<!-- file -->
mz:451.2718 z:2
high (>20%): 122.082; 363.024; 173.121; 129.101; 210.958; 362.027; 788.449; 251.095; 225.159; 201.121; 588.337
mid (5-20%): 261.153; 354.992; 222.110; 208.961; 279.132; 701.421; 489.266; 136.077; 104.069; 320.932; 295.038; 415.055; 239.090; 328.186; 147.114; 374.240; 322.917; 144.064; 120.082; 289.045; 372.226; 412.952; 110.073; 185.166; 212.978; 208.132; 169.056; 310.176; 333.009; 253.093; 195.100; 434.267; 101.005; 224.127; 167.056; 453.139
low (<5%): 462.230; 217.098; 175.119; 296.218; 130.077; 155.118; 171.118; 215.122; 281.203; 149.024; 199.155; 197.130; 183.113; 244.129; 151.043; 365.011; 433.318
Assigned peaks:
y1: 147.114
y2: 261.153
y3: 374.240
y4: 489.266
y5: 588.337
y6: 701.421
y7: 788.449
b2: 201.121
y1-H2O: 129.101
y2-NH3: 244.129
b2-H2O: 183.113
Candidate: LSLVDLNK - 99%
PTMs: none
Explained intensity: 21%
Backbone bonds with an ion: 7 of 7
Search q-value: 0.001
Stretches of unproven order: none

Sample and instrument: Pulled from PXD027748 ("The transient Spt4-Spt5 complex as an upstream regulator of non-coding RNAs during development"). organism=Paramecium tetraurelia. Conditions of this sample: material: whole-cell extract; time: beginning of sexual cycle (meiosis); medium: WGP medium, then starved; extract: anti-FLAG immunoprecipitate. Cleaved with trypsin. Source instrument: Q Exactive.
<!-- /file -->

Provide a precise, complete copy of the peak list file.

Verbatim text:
mz:451.2718 z:2
high (>20%): 122.082; 363.024; 173.121; 129.101; 210.958; 362.027; 788.449; 251.095; 225.159; 201.121; 588.337
mid (5-20%): 261.153; 354.992; 222.110; 208.961; 279.132; 701.421; 489.266; 136.077; 104.069; 320.932; 295.038; 415.055; 239.090; 328.186; 147.114; 374.240; 322.917; 144.064; 120.082; 289.045; 372.226; 412.952; 110.073; 185.166; 212.978; 208.132; 169.056; 310.176; 333.009; 253.093; 195.100; 434.267; 101.005; 224.127; 167.056; 453.139
low (<5%): 462.230; 217.098; 175.119; 296.218; 130.077; 155.118; 171.118; 215.122; 281.203; 149.024; 199.155; 197.130; 183.113; 244.129; 151.043; 365.011; 433.318
Assigned peaks:
y1: 147.114
y2: 261.153
y3: 374.240
y4: 489.266
y5: 588.337
y6: 701.421
y7: 788.449
b2: 201.121
y1-H2O: 129.101
y2-NH3: 244.129
b2-H2O: 183.113
Candidate: LSLVDLNK - 99%
PTMs: none
Explained intensity: 21%
Backbone bonds with an ion: 7 of 7
Search q-value: 0.001
Stretches of unproven order: none

Sample and instrument: Pulled from PXD027748 ("The transient Spt4-Spt5 complex as an upstream regulator of non-coding RNAs during development"). organism=Paramecium tetraurelia. Conditions of this sample: material: whole-cell extract; time: beginning of sexual cycle (meiosis); medium: WGP medium, then starved; extract: anti-FLAG immunoprecipitate. Cleaved with trypsin. Source instrument: Q Exactive.